Proposed Legislation Seeks to Further Address the Issue of Classifying Device AccessoriesMay 3, 2017
FDA has historically classified accessories in one of two ways: (1) according to the parent device’s classification (either by express inclusion in the classification regulation or by clearance or approval of an accessory under the parent device’s classification regulation); or (2) by establishment of a separate classification regulation specific to the accessory type. This classification scheme led to a number of issues. With regard to accessories classified according to the parent device’s classification were, in at least some instances, being over-regulated. For example, does a filter in suction device, when sold separately from the suction device by a third party, carry the same risk as the suction device supporting a Class II designation? Possibly not. Similarly, software used with a traditional device was generally considered an accessory to the device. However, depending on the software’s function, it could (and in many instances does) present much less risk than the parent device.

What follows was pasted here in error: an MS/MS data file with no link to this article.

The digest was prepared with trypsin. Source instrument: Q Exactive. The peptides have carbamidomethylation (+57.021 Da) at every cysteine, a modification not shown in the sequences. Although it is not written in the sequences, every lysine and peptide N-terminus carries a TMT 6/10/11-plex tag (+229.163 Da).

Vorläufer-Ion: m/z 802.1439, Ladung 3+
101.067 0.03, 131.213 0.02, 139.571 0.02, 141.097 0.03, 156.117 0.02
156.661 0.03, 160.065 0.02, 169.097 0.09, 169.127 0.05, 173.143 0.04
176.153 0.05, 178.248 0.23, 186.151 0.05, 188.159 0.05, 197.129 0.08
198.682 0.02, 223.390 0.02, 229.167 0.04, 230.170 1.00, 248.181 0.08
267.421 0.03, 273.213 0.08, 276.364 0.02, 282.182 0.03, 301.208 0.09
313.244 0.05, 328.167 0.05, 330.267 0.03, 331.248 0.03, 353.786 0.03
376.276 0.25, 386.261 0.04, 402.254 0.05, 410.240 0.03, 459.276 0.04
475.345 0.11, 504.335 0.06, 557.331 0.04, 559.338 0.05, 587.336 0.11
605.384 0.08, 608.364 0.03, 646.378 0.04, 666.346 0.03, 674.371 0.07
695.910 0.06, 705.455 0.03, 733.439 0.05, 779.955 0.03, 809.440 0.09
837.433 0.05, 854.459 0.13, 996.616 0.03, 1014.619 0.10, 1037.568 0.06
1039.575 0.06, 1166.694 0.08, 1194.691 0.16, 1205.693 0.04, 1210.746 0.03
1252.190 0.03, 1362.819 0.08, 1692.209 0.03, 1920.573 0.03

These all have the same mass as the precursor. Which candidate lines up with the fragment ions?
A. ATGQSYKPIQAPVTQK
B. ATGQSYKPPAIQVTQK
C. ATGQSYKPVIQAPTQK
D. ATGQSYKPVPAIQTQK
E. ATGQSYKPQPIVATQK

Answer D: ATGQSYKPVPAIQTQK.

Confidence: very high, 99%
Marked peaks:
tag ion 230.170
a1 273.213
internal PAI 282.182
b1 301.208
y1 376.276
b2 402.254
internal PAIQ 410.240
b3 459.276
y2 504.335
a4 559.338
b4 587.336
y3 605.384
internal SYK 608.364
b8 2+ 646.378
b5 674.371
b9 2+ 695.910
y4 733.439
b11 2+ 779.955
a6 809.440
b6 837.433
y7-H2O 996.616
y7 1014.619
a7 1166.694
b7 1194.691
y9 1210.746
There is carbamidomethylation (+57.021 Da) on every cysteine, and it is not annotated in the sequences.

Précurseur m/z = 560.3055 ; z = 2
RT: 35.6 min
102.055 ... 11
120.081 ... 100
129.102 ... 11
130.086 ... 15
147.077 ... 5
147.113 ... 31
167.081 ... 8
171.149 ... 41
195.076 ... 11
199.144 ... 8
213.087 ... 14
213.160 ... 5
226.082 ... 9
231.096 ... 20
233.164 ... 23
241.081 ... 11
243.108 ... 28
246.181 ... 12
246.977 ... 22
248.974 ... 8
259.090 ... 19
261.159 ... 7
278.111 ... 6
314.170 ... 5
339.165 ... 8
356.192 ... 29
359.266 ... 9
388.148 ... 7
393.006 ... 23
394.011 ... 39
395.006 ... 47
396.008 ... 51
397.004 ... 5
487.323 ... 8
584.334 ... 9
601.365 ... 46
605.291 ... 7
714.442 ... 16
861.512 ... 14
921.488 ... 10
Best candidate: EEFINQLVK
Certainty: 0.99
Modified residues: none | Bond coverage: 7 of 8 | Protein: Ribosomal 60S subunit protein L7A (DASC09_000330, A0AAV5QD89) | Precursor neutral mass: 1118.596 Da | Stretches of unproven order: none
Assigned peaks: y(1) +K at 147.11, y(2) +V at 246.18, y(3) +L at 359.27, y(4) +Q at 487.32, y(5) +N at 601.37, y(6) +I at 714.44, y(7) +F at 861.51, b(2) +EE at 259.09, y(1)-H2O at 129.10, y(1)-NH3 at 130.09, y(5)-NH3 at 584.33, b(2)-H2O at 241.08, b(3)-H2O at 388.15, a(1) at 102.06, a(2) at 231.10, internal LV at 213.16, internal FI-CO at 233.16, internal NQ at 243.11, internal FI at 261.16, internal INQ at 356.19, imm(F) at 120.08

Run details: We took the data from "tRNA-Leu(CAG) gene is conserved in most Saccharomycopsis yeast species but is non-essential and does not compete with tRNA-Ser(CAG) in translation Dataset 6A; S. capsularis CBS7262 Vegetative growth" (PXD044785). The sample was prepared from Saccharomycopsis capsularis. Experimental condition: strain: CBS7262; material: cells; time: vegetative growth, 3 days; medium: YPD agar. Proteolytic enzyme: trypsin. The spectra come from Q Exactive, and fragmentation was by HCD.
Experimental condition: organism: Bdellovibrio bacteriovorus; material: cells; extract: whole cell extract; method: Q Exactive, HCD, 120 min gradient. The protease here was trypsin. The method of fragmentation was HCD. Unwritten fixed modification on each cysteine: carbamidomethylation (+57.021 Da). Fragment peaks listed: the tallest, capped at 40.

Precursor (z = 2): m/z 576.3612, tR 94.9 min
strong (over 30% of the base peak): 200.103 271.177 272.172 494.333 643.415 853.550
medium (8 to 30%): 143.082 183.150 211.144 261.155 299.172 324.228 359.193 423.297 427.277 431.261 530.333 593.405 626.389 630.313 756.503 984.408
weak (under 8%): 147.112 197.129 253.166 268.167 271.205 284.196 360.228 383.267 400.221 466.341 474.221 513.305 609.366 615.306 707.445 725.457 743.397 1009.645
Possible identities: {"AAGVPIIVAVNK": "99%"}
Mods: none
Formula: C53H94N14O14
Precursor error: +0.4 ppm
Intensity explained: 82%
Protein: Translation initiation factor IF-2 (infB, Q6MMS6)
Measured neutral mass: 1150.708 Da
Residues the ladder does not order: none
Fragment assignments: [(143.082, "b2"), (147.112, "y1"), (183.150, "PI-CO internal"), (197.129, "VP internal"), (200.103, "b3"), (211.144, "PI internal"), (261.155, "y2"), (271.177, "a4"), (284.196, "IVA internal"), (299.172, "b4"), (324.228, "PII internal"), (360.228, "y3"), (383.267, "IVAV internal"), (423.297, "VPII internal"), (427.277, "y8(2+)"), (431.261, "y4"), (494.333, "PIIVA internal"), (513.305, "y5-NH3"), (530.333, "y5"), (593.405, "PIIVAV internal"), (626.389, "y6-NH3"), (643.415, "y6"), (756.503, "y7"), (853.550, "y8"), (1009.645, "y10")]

With regard to accessories that were separately classified, these accessories were presumably classified based on the risk that they present, separately from the parent device. These classification regulations typically classified the accessory as lower risk than the device. For example, Endosseous dental implant accessories are Class I devices whereas Endosseous dental implants are Class II devices. 21 C.F.R. §§ 872.3980 and 872.3640.